Possibly radiated items stolen at site 3 km from Fukushima plant

OKUMA, Fukushima Prefecture–Potentially highly radiated items have been stolen from a temporary storage site for contaminated waste here and were likely put up for sale, The Asahi Shinbun has learned.

Although the site is strictly controlled, managers on the front line said there is a limit in what they can do to monitor the waste. So it is unknown if or how many possibly dangerous goods have been sold to unsuspecting buyers.

The site, located about 3 kilometers from the crippled Fukushima No. 1 nuclear power plant, features a home improvement center that was abandoned after the triple meltdown in March 2011. The building and merchandise inside were left untouched.

The site and the surrounding area are now used for temporary storage.

Nishimatsu Construction Co., a second-tier general contractor, has been commissioned to demolish the commercial facility.

The special measures law concerning the handling of radioactive materials states that contaminated waste should be taken to temporary storage sites to measure their radiation levels before deciding where they should be disposed of.

The Environment Ministry said it received a report in late April about bicycles being taken from the temporary storage site and put on sale nearby.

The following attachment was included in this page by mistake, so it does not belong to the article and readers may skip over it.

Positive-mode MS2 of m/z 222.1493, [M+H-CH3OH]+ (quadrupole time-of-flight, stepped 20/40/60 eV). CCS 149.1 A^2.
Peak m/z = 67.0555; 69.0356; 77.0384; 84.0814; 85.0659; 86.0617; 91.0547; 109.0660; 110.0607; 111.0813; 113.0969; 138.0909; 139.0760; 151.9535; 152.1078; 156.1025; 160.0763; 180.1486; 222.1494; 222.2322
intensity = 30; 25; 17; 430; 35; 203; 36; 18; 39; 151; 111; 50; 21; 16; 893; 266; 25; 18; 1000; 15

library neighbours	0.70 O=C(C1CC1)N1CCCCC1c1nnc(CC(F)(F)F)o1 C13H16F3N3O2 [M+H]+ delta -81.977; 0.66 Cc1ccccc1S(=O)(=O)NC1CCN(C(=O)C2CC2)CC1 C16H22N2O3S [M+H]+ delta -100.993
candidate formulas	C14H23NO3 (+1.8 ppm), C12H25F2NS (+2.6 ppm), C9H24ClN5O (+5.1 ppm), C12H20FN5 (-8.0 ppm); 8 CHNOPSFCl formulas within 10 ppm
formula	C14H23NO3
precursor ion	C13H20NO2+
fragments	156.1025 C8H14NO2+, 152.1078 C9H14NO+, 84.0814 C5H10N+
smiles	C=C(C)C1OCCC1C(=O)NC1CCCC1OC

When Nishimatsu Construction investigated the case, a secondary subcontractor said one of its workers took two bicycles from the site to give them to the children of an acquaintance.

The bicycles were later recovered, the company said.

The ministry did not disclose the incident on its website, saying the details could not be confirmed.

“We had no way of knowing if the bicycles taken from the site were the same ones as those mentioned in the company’s report,” a ministry official said.

Nishimatsu Construction also reported to the ministry that pipes of an air conditioner installed in the attic of the home improvement center were stolen in March this year.

The ministry has yet to announce the theft.

RISK OF RESALE

Each entrance to the temporary storage site has a gate to keep out unregistered workers and vehicles.

But an on-site manager said it was practically impossible to check all the comings and goings of people and vehicles.

“A total of 1,000 workers were involved in the demolition project, with 30 to 40 of them coming in and going out of the site on a steady basis,” the manager said. “Frankly speaking, if they put merchandise into their pockets and took them outside, I wouldn’t know.”

A worker said several 4-ton trucks have entered the demolition site on a few occasions after employees of Nishimatsu Construction, which oversees the site, finished their shifts and left their posts.

“The truck beds were covered with tarps, so I don’t know what was inside,” the worker said.

He added that a rumor was going around that merchandise taken from the demolition site was being sold on flea market app Mercari.

The manager said Nishimatsu Construction also checked Mercari, but it couldn’t identify the bicycles taken from the home improvement center because there were so many bikes offered for sale on the app.

The company has installed security cameras on various worksites within the temporary storage area.

Recently, four former workers were arrested on suspicion of stealing iron scraps from a demolition site of a library and folklore museum, which lie within the “difficult-to-return zone” in Okuma.

It is impossible to recover the iron scraps because they were already sold and distributed in the market, according to the Environment Ministry.

(This story was written by Yukiko Sakamoto, Nobuyuki Takiguchi and Takaoki Yamamoto.)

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